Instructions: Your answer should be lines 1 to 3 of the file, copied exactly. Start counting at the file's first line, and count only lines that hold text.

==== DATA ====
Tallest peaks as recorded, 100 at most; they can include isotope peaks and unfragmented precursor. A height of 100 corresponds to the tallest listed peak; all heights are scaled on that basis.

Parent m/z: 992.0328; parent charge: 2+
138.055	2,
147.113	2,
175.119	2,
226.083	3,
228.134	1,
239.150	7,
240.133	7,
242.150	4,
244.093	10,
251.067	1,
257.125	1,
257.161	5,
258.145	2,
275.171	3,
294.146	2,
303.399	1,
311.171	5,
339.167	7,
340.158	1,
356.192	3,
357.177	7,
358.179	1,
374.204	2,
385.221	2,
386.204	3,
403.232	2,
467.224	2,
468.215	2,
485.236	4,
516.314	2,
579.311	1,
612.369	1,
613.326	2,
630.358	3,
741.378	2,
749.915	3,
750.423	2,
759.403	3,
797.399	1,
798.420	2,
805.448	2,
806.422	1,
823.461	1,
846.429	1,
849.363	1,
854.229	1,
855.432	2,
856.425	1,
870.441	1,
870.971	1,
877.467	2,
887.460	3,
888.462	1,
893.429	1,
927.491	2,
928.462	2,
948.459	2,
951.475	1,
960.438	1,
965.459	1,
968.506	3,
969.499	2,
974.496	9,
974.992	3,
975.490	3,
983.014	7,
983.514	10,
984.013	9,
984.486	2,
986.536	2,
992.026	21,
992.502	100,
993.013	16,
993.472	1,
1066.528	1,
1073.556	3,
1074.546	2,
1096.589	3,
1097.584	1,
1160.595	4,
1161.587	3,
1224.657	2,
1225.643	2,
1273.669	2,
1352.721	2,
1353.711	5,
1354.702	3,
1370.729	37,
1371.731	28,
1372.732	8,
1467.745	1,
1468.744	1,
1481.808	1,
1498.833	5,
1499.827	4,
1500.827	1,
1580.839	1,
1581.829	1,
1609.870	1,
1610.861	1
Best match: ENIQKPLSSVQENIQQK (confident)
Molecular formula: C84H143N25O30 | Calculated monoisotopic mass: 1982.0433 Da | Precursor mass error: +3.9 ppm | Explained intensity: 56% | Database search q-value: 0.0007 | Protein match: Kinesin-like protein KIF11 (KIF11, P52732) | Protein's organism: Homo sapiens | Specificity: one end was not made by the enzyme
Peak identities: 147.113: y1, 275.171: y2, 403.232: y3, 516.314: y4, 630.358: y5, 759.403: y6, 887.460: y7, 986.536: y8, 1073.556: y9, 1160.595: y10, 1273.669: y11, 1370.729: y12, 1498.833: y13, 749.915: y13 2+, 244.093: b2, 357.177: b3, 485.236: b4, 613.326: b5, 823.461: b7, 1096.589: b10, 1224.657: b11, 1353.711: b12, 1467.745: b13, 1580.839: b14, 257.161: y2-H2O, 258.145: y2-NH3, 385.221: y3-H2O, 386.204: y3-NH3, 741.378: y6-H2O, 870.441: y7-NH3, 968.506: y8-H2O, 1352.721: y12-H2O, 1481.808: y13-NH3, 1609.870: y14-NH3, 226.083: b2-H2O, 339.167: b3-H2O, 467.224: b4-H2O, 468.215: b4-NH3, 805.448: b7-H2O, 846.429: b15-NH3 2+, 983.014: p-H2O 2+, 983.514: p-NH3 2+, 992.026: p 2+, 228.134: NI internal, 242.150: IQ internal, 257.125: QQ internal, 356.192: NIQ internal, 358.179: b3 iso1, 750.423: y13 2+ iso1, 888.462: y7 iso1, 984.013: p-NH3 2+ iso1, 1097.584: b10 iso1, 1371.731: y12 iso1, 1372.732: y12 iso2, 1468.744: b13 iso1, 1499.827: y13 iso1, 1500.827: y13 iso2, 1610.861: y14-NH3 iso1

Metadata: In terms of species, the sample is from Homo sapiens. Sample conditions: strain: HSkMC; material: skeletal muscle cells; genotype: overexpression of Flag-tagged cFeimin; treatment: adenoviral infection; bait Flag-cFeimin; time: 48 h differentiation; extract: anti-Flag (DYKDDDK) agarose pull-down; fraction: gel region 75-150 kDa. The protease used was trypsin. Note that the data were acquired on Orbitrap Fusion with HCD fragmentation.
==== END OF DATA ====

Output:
Tallest peaks as recorded, 100 at most; they can include isotope peaks and unfragmented precursor. A height of 100 corresponds to the tallest listed peak; all heights are scaled on that basis.

Parent m/z: 992.0328; parent charge: 2+
138.055	2,